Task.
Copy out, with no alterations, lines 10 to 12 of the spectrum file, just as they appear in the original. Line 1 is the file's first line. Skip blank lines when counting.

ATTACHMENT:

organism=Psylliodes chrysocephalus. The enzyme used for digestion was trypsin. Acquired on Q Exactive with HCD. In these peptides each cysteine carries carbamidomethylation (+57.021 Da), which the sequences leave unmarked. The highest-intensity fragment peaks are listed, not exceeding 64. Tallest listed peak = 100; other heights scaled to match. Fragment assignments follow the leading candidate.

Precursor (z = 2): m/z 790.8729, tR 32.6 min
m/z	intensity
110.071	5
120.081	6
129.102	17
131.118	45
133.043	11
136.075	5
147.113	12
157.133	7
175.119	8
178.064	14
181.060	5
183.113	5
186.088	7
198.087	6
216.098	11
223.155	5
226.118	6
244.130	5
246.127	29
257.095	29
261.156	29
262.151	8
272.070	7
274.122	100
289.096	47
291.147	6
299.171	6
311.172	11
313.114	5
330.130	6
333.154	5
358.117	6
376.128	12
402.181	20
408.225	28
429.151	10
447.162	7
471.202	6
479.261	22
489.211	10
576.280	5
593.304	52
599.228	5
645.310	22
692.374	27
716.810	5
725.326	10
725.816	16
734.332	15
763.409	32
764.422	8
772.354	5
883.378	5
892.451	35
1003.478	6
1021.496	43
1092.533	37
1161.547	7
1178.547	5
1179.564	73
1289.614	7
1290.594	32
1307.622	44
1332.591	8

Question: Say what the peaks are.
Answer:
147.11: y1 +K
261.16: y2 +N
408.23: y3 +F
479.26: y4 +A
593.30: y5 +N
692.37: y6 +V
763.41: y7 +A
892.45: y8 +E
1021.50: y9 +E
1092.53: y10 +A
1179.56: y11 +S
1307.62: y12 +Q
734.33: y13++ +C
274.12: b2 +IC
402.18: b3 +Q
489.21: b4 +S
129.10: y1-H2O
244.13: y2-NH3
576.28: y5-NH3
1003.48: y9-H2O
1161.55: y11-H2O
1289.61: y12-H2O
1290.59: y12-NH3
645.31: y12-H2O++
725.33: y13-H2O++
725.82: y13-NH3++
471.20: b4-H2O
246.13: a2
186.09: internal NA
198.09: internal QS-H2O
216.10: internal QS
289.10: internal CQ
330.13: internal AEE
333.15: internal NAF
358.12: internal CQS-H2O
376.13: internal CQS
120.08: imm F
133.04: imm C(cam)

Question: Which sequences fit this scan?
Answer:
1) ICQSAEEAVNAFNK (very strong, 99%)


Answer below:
147.113	12
157.133	7
175.119	8